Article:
Meet the Daubenton’s Bats

Continuing with Mandy’s stories of the “Bats in care we have been privileged to meet“, it is the turn of the Daubenton’s bats.  Photographs and text by Mandy and Neil Tomas.

Daubenton’s are our second most abundant species in care, this is due to living along the road from a large maternity and day roost. What a lovely, loving species that seems to ask what would I like it to do, even those caught in harp traps are very docile (which is something that cannot be said for the vast majority of pipistrelles!). Placid and laid back, they remind me of miniature black Labradors. I have even heard them described as tiny teddy bears! Definitely my favourite species overall.

Daubenton's bat
Tweedledee the Daubenton's bat

Daubenton’s bats are members of the Myotis genus, and are noted for having large feet which help them guide their tail membrane just above the water to feed on emerging diptera (midges, flies and caddisflies). In captivity they have even been known to catch tiny fish with their feet! They are larger than the pipistrelles, with a very dark dorsal fur, and a creamy white ventral fur.

They live and feed close to slow moving rivers and lakes, preferably in parkland or wooded areas (it is suggested that ripples on the water interfere with their echolocation); roosting in trees, under bridges and even in the odd priory.

Two juveniles that came into my care from Hazel (one half of the Hazel and Tina ‘Bat Care Consultants’ team), were Tweedledee and Tweedledum. They were super characters, roosting together for comfort and warmth (although they did use their heat mat), and always coming to the entrance of their flex as soon as I arrived in their room to be exercised and fed. It was as if they were saying ‘what are we going to do tonight?’. After their exercise and food (if I was hand feeding them), they would clamber quickly up my arm to roost.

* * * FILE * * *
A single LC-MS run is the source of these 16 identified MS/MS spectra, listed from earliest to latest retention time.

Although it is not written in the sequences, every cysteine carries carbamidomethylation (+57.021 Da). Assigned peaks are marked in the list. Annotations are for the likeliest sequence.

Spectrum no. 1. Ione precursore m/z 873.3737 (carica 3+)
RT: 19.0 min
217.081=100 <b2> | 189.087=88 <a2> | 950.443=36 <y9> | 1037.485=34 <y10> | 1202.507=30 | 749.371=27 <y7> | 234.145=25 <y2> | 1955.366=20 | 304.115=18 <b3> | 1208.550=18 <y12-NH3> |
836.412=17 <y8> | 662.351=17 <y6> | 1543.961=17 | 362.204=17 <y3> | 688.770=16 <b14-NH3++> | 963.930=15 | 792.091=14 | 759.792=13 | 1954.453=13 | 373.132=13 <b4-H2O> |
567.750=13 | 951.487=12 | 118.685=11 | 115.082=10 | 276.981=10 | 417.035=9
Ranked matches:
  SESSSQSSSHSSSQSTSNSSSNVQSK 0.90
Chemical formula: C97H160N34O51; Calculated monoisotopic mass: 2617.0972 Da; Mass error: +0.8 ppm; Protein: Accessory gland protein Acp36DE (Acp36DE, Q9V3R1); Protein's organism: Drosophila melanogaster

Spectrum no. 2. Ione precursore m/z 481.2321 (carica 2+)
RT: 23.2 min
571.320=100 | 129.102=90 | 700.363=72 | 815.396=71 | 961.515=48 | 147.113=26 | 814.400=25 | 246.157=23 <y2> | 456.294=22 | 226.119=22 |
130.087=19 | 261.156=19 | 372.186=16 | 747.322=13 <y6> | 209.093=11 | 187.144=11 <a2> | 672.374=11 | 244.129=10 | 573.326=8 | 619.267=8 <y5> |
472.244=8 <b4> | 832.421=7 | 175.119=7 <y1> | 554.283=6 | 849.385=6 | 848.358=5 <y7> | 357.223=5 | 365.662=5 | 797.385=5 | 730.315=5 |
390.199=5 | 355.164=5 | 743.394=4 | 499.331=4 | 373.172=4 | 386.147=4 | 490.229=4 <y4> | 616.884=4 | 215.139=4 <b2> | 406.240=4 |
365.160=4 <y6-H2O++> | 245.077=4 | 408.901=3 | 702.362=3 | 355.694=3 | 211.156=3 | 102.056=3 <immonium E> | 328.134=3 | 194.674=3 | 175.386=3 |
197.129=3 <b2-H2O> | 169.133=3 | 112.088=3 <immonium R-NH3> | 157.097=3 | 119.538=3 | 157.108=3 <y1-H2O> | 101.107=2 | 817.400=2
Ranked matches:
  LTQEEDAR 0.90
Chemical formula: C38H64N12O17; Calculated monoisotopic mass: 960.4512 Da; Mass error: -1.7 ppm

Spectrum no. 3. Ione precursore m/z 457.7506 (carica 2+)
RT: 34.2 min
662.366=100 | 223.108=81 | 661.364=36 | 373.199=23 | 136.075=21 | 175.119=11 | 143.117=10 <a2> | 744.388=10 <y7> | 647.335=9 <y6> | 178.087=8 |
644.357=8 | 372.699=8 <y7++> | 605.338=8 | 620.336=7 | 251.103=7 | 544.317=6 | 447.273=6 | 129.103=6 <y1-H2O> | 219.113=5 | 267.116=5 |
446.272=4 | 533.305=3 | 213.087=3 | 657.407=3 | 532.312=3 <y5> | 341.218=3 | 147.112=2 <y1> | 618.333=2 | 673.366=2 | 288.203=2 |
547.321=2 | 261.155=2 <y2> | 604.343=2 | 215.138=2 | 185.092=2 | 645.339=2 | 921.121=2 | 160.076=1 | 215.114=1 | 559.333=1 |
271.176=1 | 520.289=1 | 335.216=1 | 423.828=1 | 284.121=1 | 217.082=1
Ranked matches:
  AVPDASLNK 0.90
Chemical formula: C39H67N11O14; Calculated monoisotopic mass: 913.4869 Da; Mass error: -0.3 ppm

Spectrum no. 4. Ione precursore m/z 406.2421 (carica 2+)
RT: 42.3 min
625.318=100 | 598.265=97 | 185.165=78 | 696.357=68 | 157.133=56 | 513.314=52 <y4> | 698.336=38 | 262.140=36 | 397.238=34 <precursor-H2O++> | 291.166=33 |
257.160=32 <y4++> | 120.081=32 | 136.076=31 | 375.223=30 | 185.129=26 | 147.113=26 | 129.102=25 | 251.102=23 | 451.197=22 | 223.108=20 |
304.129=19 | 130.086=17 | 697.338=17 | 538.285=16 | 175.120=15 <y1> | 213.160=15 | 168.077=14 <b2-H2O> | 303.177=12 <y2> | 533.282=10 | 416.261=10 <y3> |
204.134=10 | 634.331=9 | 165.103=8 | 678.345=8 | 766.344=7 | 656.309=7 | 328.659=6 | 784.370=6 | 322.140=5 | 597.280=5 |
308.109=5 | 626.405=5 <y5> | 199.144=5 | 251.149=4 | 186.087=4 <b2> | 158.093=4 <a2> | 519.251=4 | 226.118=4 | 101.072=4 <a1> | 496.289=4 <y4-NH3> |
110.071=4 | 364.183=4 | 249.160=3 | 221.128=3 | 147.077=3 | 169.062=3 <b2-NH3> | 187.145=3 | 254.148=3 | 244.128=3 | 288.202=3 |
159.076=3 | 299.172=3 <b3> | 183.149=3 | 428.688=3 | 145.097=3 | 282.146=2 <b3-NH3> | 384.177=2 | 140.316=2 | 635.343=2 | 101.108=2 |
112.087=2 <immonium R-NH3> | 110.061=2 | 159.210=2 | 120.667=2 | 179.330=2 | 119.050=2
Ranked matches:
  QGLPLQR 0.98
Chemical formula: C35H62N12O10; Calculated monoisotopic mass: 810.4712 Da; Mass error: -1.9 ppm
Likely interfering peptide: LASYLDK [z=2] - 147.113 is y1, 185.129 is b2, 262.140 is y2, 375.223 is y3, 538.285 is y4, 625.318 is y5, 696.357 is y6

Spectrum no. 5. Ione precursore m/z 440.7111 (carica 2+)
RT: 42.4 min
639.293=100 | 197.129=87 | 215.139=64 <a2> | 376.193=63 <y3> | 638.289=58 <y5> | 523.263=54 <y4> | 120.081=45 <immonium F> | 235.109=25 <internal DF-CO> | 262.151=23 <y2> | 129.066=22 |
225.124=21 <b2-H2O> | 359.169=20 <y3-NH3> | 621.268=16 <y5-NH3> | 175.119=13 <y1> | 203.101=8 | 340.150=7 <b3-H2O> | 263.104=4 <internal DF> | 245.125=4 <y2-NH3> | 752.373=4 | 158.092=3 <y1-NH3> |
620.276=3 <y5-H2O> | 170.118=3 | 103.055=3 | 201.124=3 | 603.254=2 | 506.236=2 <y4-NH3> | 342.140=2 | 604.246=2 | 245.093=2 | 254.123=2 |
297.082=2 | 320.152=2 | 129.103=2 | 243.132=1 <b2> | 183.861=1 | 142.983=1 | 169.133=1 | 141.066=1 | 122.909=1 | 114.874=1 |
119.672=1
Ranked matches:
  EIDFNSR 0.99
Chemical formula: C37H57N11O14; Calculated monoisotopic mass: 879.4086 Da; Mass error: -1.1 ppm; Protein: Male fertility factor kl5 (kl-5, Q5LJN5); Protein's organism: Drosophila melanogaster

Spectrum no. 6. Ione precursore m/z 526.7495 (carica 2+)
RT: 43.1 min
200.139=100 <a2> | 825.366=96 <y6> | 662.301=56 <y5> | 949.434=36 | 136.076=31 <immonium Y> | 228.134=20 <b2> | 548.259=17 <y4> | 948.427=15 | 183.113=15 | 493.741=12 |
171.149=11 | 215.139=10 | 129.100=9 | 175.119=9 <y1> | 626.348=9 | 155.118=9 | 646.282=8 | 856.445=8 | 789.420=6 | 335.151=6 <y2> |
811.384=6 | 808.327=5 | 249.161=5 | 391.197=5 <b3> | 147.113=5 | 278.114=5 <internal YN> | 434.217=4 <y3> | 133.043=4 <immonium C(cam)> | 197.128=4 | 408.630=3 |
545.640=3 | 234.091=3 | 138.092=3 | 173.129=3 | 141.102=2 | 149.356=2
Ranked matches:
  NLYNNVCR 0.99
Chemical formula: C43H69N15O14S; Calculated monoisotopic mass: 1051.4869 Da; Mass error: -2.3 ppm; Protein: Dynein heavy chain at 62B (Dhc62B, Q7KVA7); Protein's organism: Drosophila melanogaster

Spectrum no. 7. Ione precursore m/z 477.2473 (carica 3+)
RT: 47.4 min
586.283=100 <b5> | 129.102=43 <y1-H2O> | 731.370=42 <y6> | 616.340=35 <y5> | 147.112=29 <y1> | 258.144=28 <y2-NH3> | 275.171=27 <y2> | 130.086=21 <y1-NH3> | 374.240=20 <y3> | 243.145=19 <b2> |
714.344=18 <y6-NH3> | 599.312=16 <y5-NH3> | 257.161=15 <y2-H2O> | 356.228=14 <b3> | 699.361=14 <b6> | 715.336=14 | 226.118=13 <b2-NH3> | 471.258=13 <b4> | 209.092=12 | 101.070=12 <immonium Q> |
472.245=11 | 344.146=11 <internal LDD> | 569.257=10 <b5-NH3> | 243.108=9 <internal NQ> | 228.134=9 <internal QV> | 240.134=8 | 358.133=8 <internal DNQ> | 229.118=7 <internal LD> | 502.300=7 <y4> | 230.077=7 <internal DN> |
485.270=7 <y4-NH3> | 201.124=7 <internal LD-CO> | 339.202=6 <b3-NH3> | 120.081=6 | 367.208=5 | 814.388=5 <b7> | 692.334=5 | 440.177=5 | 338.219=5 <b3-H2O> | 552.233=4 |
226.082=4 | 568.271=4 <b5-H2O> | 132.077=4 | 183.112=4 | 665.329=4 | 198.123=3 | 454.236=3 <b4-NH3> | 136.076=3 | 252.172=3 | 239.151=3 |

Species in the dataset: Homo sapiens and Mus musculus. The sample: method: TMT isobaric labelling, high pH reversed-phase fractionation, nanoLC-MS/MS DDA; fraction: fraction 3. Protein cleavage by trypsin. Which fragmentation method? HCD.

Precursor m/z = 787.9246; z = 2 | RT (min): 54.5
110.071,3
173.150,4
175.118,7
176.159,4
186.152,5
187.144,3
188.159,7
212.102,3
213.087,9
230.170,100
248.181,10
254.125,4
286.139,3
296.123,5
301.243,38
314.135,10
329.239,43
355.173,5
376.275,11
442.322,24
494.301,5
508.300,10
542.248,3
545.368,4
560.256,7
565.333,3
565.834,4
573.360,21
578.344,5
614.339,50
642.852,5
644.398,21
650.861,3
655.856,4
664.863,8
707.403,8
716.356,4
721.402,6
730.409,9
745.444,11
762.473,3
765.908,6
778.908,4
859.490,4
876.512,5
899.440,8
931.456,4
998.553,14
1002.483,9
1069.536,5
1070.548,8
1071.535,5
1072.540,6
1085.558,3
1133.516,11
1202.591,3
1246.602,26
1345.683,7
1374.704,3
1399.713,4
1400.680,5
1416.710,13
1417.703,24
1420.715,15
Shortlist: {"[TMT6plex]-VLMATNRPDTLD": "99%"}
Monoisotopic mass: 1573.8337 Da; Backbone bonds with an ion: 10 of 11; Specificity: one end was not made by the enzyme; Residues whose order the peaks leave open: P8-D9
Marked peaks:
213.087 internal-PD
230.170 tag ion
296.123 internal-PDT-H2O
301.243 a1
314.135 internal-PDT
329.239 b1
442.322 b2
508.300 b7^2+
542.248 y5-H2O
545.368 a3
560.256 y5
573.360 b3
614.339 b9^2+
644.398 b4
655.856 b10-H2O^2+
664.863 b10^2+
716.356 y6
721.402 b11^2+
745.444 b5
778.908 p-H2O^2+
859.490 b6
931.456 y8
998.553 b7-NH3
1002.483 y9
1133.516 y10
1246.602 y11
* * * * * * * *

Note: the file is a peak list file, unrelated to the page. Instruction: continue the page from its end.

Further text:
I used to feel bad putting them to bed in their flex. I always remember them with great affection and when the time came to release them, there was a tear to see them go into their natural habitat and not be able to protect them when times get hard.

Daubenton's bat with mouth open
Tweedledum - with a dark spot on his bottom lip, this will fade and disappear as he becomes an adult.
Tree young bats
Three Daubenton's Bats, Gambit, Purdy and Steed.

Steed, Gambit and Purdey (named after the TV ‘New Advengers’, if you don’t remember them ask your mum or dad!), entered our lives during lockdown as three juveniles (two males – one older than the other and a female that had finer features).

Steed being the oldest was definitely in charge and could fly the best. Gambit wanted to be like Steed would try his best, but because he was slightly younger, it took him longer to be able to fly sufficiently well to be released with Steed. If possible we like to release at least two together if they are from the same roost and are the same species.

Steed the Daubenton's bat checking out his milk.
Steed the Daubenton's bat checking out his milk.
Young Daubenton's bat.
Gambit, the good looking one!

Purdey stayed another two weeks with us as she had been smaller and younger. She was released with an adult female Daubenton’s (Jet), which had been with us over the winter due to injuries sustained after the river had been in spate.

Jet got on well with the three youngsters and encouraged them with their flying, and encouraged her to fly more increasing her stamina.

Jet the Daubenton Bat
Jet – notice her healing right wrist and forearm. She needed her strength, therefore plenty of mealworms!
Two juvenile Daubenton's bats
Purdey inquisitive and beautiful.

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